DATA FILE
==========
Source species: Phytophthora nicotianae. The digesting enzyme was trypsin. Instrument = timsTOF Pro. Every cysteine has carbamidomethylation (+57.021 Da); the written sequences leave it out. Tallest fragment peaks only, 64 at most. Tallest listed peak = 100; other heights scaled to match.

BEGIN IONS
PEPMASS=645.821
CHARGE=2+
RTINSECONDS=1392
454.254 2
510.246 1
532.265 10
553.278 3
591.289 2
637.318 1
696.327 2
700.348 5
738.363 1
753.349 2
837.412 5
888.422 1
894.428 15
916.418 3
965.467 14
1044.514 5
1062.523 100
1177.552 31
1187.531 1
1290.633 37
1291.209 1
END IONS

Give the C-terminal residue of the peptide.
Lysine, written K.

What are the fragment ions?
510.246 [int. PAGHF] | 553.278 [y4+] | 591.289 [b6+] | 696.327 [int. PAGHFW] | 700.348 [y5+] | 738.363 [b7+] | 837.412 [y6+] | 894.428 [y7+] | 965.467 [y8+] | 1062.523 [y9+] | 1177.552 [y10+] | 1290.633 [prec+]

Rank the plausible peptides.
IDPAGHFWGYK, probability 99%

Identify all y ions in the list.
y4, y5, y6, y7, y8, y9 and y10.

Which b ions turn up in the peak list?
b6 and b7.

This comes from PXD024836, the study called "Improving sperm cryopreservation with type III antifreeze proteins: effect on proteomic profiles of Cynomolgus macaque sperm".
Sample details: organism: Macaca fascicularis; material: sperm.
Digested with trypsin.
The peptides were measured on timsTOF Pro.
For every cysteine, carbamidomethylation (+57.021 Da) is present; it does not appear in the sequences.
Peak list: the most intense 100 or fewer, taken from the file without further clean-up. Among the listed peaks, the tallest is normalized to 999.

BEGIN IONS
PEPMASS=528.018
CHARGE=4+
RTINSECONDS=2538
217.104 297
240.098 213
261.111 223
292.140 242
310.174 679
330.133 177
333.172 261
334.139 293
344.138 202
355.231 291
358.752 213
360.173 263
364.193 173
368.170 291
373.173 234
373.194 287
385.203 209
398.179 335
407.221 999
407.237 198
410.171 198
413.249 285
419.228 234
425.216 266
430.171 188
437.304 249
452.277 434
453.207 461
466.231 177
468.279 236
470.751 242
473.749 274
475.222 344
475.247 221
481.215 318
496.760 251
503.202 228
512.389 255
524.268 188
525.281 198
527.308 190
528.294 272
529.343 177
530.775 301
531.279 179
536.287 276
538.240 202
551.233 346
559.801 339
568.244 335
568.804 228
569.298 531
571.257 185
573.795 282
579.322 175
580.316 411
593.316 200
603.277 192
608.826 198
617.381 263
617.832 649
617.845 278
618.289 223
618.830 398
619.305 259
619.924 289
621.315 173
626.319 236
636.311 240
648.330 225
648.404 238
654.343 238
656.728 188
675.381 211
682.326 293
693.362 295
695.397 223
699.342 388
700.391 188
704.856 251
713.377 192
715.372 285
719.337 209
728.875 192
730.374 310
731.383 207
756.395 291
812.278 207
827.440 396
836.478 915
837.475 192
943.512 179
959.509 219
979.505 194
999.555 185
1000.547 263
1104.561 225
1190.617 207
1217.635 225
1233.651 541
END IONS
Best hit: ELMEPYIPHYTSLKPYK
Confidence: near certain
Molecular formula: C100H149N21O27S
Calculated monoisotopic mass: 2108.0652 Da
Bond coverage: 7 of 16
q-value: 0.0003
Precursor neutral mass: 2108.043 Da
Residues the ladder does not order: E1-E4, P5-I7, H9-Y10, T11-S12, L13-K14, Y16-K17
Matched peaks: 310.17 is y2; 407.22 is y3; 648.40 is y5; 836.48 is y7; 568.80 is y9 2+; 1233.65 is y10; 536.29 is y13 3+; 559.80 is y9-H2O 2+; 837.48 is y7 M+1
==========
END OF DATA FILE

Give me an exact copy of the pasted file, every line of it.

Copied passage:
Source species: Phytophthora nicotianae. The digesting enzyme was trypsin. Instrument = timsTOF Pro. Every cysteine has carbamidomethylation (+57.021 Da); the written sequences leave it out. Tallest fragment peaks only, 64 at most. Tallest listed peak = 100; other heights scaled to match.

BEGIN IONS
PEPMASS=645.821
CHARGE=2+
RTINSECONDS=1392
454.254 2
510.246 1
532.265 10
553.278 3
591.289 2
637.318 1
696.327 2
700.348 5
738.363 1
753.349 2
837.412 5
888.422 1
894.428 15
916.418 3
965.467 14
1044.514 5
1062.523 100
1177.552 31
1187.531 1
1290.633 37
1291.209 1
END IONS

Give the C-terminal residue of the peptide.
Lysine, written K.

What are the fragment ions?
510.246 [int. PAGHF] | 553.278 [y4+] | 591.289 [b6+] | 696.327 [int. PAGHFW] | 700.348 [y5+] | 738.363 [b7+] | 837.412 [y6+] | 894.428 [y7+] | 965.467 [y8+] | 1062.523 [y9+] | 1177.552 [y10+] | 1290.633 [prec+]

Rank the plausible peptides.
IDPAGHFWGYK, probability 99%

Identify all y ions in the list.
y4, y5, y6, y7, y8, y9 and y10.

Which b ions turn up in the peak list?
b6 and b7.

This comes from PXD024836, the study called "Improving sperm cryopreservation with type III antifreeze proteins: effect on proteomic profiles of Cynomolgus macaque sperm".
Sample details: organism: Macaca fascicularis; material: sperm.
Digested with trypsin.
The peptides were measured on timsTOF Pro.
For every cysteine, carbamidomethylation (+57.021 Da) is present; it does not appear in the sequences.
Peak list: the most intense 100 or fewer, taken from the file without further clean-up. Among the listed peaks, the tallest is normalized to 999.

BEGIN IONS
PEPMASS=528.018
CHARGE=4+
RTINSECONDS=2538
217.104 297
240.098 213
261.111 223
292.140 242
310.174 679
330.133 177
333.172 261
334.139 293
344.138 202
355.231 291
358.752 213
360.173 263
364.193 173
368.170 291
373.173 234
373.194 287
385.203 209
398.179 335
407.221 999
407.237 198
410.171 198
413.249 285
419.228 234
425.216 266
430.171 188
437.304 249
452.277 434
453.207 461
466.231 177
468.279 236
470.751 242
473.749 274
475.222 344
475.247 221
481.215 318
496.760 251
503.202 228
512.389 255
524.268 188
525.281 198
527.308 190
528.294 272
529.343 177
530.775 301
531.279 179
536.287 276
538.240 202
551.233 346
559.801 339
568.244 335
568.804 228
569.298 531
571.257 185
573.795 282
579.322 175
580.316 411
593.316 200
603.277 192
608.826 198
617.381 263
617.832 649
617.845 278
618.289 223
618.830 398
619.305 259
619.924 289
621.315 173
626.319 236
636.311 240
648.330 225
648.404 238
654.343 238
656.728 188
675.381 211
682.326 293
693.362 295
695.397 223
699.342 388
700.391 188
704.856 251
713.377 192
715.372 285
719.337 209
728.875 192
730.374 310
731.383 207
756.395 291
812.278 207
827.440 396
836.478 915
837.475 192
943.512 179
959.509 219
979.505 194
999.555 185
1000.547 263
1104.561 225
1190.617 207
1217.635 225
1233.651 541
END IONS
Best hit: ELMEPYIPHYTSLKPYK
Confidence: near certain
Molecular formula: C100H149N21O27S
Calculated monoisotopic mass: 2108.0652 Da
Bond coverage: 7 of 16
q-value: 0.0003
Precursor neutral mass: 2108.043 Da
Residues the ladder does not order: E1-E4, P5-I7, H9-Y10, T11-S12, L13-K14, Y16-K17
Matched peaks: 310.17 is y2; 407.22 is y3; 648.40 is y5; 836.48 is y7; 568.80 is y9 2+; 1233.65 is y10; 536.29 is y13 3+; 559.80 is y9-H2O 2+; 837.48 is y7 M+1